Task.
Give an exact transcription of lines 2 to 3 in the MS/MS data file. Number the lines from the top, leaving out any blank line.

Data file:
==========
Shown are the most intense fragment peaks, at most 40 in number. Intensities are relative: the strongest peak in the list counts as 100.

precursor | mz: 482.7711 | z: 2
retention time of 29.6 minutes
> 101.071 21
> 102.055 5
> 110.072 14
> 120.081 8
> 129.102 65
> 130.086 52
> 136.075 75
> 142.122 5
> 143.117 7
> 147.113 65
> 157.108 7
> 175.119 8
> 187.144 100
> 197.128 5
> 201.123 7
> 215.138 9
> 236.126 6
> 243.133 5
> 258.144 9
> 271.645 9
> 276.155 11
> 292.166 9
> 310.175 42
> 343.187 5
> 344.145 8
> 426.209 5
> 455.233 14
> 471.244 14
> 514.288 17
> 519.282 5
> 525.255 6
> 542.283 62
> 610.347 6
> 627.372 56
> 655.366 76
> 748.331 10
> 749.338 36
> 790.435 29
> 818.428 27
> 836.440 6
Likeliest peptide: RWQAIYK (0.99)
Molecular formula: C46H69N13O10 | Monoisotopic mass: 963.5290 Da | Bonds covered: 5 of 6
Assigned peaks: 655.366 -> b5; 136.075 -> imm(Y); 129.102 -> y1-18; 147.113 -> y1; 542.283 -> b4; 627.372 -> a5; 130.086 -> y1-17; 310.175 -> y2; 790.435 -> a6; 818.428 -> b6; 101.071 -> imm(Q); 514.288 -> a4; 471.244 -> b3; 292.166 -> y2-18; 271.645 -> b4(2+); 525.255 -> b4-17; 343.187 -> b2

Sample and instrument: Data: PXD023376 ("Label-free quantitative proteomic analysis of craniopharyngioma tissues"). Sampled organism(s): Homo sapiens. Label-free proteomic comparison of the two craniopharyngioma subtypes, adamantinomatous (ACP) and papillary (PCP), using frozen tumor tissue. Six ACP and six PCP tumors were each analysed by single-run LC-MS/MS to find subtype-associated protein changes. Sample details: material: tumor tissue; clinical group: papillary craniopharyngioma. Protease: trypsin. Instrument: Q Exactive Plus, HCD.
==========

precursor | mz: 482.7711 | z: 2
retention time of 29.6 minutes